A view of a part of western Mosul
By Maher Chmaytelli
BAGHDAD (Reuters) - Tens of thousands of civilians in parts of Mosul held by Islamic State are struggling to get food, water and medicine, the United Nations said, days into a new push by U.S.-backed Iraqi government troops to take the northern city.
Up to 200,000 people still live behind Islamic State lines in Mosul's Old City and three other districts, U.N. Humanitarian Coordinator Lise Grande told Reuters late on Sunday.
She spoke a day after Iraq's army said it had launched a new offensive to take the militant zones on the western side of the Tigris river.
Progress has been slow, an Iraqi government adviser told Reuters, also late on Sunday. "The fighting is extremely intense ... the presence of civilians means we have to be very cautious," he said, speaking on condition of anonymity.
People who had managed to get out of the militant areas "report a dramatic situation including lack of food, limited water and severe shortages of medicines," Grande said by phone.
"We know that there have been health facilities in these areas, but we don't know whether they are still functioning."
Government forces have been dropping leaflets over the districts telling families to flee - but many have remained fearing getting caught in the cross-fire.
"We have been informed by authorities that the evacuation is not compulsory ... If civilians decide to stay ... they will be protected by Iraqi security forces," said Grande.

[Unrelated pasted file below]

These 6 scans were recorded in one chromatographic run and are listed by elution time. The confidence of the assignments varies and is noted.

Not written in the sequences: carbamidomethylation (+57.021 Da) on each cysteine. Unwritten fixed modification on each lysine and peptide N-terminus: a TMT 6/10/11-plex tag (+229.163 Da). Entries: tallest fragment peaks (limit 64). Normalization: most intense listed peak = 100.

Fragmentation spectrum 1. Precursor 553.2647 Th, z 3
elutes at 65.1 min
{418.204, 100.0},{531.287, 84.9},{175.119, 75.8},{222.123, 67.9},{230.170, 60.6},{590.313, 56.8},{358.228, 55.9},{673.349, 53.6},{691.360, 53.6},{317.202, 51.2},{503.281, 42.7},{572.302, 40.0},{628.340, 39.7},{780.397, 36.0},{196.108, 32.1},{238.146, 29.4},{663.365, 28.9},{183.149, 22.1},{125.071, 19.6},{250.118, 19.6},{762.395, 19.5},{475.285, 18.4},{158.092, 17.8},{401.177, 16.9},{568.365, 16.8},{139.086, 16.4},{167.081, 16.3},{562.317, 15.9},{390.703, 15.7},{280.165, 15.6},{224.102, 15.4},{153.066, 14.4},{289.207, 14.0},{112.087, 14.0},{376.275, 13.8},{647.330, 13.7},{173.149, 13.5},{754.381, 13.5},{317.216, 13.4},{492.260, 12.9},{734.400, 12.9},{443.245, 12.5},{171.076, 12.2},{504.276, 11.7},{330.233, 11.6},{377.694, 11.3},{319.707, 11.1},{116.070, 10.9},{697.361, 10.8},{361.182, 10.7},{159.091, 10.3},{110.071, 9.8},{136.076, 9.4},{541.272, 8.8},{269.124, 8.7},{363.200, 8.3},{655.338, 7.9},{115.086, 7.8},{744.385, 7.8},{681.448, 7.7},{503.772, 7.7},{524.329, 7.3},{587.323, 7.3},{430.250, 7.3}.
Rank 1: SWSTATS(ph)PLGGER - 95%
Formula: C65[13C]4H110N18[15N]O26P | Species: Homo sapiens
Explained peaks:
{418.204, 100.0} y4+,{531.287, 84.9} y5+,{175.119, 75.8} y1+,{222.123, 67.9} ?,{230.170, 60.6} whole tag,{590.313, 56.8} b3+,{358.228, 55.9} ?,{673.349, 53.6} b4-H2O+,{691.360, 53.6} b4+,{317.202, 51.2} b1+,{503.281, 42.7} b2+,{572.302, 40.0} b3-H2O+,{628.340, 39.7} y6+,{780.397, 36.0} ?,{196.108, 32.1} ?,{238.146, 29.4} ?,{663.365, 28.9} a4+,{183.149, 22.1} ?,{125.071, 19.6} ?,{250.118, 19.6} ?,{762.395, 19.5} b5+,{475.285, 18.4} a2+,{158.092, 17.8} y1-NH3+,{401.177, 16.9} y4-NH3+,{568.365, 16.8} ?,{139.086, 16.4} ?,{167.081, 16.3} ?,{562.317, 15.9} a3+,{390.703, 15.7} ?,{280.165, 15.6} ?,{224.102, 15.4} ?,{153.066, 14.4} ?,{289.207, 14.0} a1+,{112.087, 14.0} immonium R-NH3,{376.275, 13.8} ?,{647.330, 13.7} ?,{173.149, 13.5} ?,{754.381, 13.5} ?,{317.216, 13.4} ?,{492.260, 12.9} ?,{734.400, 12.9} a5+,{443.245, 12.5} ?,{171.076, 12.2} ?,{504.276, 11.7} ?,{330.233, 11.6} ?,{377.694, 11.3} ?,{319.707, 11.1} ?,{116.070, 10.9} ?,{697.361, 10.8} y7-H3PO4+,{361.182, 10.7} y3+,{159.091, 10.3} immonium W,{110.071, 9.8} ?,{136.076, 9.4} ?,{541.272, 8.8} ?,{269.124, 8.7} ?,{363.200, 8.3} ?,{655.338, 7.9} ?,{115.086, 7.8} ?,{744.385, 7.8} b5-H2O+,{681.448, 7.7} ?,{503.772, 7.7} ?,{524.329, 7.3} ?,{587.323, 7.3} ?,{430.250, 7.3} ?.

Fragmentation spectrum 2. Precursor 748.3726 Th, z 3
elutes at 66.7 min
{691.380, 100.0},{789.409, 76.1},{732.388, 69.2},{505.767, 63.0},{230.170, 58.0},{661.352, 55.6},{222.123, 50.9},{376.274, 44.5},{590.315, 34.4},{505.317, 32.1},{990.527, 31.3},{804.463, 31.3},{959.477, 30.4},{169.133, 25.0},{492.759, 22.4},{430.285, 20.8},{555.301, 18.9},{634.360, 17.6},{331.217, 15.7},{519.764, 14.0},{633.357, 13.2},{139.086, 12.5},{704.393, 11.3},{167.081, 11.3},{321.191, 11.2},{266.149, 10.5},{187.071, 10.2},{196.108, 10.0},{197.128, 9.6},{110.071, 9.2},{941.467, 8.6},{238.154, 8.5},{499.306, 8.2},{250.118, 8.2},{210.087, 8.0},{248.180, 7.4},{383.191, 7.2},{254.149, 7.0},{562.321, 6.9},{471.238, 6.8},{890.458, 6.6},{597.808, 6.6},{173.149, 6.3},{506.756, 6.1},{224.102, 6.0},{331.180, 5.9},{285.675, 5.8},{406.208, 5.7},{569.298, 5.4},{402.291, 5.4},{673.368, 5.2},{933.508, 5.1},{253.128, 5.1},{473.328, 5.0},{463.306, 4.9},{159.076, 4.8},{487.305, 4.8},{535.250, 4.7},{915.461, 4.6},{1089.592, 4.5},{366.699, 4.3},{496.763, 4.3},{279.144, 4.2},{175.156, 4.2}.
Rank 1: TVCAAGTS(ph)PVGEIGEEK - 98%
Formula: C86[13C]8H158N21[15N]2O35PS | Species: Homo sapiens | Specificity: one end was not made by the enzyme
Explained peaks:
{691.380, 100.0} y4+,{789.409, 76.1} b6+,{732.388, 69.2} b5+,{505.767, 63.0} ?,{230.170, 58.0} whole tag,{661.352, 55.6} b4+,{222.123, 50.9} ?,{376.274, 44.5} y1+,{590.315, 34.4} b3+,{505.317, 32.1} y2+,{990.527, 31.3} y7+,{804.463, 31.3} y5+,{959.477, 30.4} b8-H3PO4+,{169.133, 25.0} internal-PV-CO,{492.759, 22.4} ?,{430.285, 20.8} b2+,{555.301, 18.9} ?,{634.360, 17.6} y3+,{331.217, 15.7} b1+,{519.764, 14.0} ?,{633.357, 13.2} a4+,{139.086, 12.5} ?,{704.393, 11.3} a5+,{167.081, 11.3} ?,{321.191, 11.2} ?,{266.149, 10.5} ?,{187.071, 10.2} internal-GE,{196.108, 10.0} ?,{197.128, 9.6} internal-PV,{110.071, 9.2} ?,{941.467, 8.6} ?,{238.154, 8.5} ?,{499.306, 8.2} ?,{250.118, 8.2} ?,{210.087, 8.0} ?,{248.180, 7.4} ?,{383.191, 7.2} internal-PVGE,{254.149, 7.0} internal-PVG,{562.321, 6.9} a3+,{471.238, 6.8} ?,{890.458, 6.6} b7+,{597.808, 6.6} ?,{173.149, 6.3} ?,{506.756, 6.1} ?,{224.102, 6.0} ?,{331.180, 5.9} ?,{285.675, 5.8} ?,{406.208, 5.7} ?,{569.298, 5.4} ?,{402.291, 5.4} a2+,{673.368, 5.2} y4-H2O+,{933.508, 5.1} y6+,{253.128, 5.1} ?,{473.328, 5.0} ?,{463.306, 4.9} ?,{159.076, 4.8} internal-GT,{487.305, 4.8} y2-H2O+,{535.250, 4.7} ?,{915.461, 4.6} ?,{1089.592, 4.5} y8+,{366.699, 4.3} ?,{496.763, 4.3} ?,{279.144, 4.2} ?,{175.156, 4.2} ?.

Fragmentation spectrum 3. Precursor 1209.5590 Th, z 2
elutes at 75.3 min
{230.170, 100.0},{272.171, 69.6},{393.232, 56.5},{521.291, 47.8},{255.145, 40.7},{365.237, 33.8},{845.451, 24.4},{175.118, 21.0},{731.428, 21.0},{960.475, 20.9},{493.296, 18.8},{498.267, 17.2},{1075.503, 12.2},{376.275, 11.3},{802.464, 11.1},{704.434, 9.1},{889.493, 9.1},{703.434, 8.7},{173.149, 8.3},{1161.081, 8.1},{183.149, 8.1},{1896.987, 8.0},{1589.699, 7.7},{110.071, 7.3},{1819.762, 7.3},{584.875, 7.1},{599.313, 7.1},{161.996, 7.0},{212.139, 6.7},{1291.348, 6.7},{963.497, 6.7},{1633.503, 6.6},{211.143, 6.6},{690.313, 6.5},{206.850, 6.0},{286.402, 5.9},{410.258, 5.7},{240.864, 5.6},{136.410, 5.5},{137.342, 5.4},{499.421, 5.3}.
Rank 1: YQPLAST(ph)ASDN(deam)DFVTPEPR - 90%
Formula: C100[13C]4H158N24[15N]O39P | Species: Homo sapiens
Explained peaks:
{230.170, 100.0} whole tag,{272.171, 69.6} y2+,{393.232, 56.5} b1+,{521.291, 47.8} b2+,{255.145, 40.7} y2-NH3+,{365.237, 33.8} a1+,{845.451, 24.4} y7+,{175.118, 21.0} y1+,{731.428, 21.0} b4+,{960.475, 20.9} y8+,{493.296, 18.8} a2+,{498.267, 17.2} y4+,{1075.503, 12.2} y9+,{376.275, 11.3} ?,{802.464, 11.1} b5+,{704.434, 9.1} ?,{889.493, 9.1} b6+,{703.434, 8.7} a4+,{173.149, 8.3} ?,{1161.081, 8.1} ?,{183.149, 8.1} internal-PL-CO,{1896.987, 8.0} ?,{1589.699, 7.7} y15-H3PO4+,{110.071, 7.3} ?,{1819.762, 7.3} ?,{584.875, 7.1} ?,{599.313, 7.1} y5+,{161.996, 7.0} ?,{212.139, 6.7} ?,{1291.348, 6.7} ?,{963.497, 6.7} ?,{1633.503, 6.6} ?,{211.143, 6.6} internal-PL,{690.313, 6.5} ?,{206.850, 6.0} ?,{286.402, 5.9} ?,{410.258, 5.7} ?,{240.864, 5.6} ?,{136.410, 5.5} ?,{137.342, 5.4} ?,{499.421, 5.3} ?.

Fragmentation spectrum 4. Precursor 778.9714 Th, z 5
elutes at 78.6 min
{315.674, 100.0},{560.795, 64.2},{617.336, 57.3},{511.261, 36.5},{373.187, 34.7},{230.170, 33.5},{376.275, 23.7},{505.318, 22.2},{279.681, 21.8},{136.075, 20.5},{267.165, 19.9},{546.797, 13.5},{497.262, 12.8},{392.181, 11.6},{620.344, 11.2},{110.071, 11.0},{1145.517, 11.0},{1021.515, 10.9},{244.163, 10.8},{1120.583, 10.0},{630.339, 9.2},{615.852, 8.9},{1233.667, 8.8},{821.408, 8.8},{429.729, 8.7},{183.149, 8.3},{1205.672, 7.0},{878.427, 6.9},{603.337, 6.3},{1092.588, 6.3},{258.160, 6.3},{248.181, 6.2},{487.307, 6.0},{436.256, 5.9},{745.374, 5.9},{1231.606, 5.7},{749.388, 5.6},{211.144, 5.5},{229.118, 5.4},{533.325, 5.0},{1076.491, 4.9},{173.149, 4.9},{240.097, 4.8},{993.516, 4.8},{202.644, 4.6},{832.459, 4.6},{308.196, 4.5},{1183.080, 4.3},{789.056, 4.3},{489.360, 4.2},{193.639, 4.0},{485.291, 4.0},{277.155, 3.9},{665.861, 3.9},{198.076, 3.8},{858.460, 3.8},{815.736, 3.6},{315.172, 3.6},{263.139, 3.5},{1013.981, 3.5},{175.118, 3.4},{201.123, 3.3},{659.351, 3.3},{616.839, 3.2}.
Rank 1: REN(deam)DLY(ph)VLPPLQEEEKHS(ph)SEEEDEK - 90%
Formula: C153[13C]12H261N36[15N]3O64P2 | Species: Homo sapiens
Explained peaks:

"People who choose to flee will be directed to safe routes. The location of these will change depending on which areas are under attack and dynamics on the battlefield," she added.
The latest Iraqi government push is part of a broader offensive in Mosul, now in its eighth month. It has taken longer than planned as the militants are dug in among civilians, retaliating with suicide car and motorbike bombs, booby traps, snipers and mortar fire.
Its prime target is the medieval Grand al-Nuri mosque with its landmark leaning minaret in Mosul's Old City, where Islamic State's black flag has been flying since mid-2014.
The fall of Mosul would, in effect, mark the end of the Iraqi half of the "caliphate" declared nearly three years ago by Islamic State leader Abu Bakr al-Baghdadi in a speech at the mosque.
About 700,000 people, about a third of the pre-war city's population, have already fled, seeking refuge either with friends and relatives or in camps.
(Editing by Andrew Heavens)